Sian Williams, assistant librarian, helped Willgoose discover an interview with Christine Powell reflecting on the strikes of 1984 and 1985. She can be heard blazing a trail for women in “They Gave Me A Lamp”: “I didn't see any reason why I shouldn't be out there doing what I was doing, why I shouldn't be in the support group.”

Williams, assistant librarian, talks animatedly about how Public Service Broadcasting are helping with the library’s aim of sharing their material with a wider audience, particularly in the current climate. “If you look at some of the fantastic orators and listen to their messages from the 1920s onwards, many of them are the same things we are hearing today, just in a different context,” Williams says. “I hope it will give people strength.”

Willgoose sourced as much as he could from library recordings and film archives in Bristol and London, but he needed something more. “The material wasn’t really there for the stories we wanted to tell. I wasn’t going to find a reading of Idris Davies’s poem that would have been as good as getting James Dean Bradfield to sing it,” he says. He was made up when Bradfield, frontman of Manic Street Preachers, recorded the version of “Gwalia Deserta” by the Welsh poet Idris Davies that became “Turn No More”.

Public Service Broadcasting returned to the Ebbw Vale Institute in June, after the record had been sent off for pressing, to play two sold out shows. Phillips and Williams were both there. “I was actually very emotional,” Williams remembers. “I just was so overwhelmed by the sensitivity and the reaction from the miners, some of whom had travelled quite far.”

Wayne Thomas, an ex-miner who worked down the pits for 20 years, was also there. Thomas became the director of a nearby colliery when the miners brought it into community ownership. He remembers striking as young man with a family to feed.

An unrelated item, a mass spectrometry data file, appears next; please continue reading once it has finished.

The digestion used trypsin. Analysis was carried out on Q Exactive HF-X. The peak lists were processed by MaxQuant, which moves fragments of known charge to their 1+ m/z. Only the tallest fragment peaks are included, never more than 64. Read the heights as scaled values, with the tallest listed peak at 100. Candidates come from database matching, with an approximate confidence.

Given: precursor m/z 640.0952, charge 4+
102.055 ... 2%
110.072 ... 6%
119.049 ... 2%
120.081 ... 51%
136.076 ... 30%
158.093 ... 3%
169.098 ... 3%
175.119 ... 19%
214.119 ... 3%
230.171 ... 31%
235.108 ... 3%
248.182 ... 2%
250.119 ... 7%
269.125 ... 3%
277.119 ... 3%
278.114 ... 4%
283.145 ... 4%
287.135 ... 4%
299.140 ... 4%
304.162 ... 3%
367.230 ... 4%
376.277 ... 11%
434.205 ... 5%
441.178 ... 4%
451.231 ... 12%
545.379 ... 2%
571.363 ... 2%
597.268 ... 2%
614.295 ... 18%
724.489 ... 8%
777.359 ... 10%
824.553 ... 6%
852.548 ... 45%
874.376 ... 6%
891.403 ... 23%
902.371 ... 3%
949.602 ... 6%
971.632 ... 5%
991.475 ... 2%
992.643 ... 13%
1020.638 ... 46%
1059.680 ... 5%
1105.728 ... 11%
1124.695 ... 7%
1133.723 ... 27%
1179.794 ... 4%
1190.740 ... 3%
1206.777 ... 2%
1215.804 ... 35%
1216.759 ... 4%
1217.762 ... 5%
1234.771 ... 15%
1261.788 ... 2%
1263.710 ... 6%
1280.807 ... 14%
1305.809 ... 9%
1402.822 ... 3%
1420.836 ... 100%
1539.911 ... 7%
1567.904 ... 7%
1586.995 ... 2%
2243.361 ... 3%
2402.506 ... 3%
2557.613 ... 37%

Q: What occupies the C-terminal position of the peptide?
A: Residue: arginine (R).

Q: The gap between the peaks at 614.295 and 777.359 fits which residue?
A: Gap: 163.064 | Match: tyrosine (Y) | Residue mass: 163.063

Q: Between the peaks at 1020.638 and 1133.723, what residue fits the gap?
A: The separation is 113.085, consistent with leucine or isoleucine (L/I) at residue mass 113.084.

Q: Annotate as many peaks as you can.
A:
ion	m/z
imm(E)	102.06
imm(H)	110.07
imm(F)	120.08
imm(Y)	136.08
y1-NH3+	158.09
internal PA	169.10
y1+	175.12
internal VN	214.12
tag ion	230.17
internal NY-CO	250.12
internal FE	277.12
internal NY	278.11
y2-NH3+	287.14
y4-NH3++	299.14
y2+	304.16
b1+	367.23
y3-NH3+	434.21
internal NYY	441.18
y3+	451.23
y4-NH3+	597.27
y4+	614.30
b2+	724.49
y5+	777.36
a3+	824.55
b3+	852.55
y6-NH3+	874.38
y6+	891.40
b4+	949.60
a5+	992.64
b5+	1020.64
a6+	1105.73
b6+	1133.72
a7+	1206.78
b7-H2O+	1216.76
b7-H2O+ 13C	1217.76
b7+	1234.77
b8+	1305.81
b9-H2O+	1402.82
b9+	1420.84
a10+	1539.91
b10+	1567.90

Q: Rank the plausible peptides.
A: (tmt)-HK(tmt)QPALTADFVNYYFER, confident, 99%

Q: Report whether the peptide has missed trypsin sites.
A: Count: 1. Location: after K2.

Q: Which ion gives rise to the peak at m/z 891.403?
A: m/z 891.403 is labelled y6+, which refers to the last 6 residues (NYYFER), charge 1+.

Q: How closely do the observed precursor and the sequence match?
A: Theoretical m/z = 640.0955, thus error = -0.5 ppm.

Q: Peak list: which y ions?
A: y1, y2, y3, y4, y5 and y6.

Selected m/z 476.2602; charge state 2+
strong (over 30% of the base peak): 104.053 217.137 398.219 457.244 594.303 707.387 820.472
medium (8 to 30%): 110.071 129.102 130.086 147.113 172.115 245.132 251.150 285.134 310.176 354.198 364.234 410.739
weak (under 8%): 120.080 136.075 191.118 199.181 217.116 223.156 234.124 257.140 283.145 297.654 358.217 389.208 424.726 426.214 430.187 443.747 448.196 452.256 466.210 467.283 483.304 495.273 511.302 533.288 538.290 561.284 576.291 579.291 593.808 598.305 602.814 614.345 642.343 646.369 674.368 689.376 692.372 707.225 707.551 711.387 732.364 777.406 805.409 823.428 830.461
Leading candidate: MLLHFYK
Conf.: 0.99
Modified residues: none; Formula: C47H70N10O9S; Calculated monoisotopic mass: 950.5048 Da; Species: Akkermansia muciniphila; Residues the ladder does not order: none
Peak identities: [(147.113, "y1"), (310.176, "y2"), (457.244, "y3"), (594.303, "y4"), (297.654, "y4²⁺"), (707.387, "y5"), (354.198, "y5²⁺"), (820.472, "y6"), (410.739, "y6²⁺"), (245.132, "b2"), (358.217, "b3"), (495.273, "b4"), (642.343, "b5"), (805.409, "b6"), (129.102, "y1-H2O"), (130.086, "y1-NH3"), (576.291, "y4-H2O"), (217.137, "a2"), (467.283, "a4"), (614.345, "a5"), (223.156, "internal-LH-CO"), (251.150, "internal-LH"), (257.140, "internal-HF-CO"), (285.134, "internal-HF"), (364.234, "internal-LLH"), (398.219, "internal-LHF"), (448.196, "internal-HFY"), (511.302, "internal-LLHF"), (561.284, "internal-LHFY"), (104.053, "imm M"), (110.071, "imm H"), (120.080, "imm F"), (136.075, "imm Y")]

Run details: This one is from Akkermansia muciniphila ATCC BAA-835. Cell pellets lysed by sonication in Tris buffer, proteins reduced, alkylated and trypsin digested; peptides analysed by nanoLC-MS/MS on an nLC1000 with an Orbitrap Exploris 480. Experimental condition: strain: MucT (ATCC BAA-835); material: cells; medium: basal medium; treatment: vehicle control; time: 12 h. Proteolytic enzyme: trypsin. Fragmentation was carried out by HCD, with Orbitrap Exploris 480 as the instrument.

“Ending mining is one thing, but the real thing was smashing the union. It wasn’t worth what it cost my community,” he says. “For us it was a case of how desperate people were, they would go into cleaning jobs, stocking shelves, waiting for things to crop up.”

Thomas says all of a sudden, without offering alternatives, the Government pulled the plug on the mining industry: “Guys in their forties who were well respected in their industry were on the dole for the first time in their lives. They didn’t know how to cope with it.”

On the song “Progress”, Tracyanne Campbell from the Scottish band Camera Obscura repeats the line, “I believe in progress,” over a rousing instrumentation inspired by Kraftwerk, the metal machine musicians from Germany who celebrated all things industrial.

Willgoose knew this album had to explore the complexities of progress, balancing the inevitable decline of fossil fuels with the need for progressive social ideas. “It’s the ultimate double-edged sword, the relentless drive behind the human race,” he says. “You can’t stop progress, even when whole communities are affected in a negative way. But you can view view society as a whole and take care of the people who are left behind.”

Christine Powell’s voice returns to tell us about those left behind on “Mother of the Valley”. She laments the demise of the industry and its impact on the town: “You get to realise what you mean about the death of a village and about the pit being the mother of the village. Its sounds romantic, but it’s not romantic at all. It’s true.”

Willgoose says this is how disenfranchised communities, desperate for alternatives, fall prey to the kinds of populist messages peddled by Nigel Farage and Donald Trump. Wayne Thomas agrees. “For me the fight isn’t over,” Thomas says. “This album reminds us that this is not a bygone era. Not when old farts like me are still dealing with the consequences.”

‘Every Valley’, the new album from Public Service Broadcasting, is out on 7 July via Play It Again Sam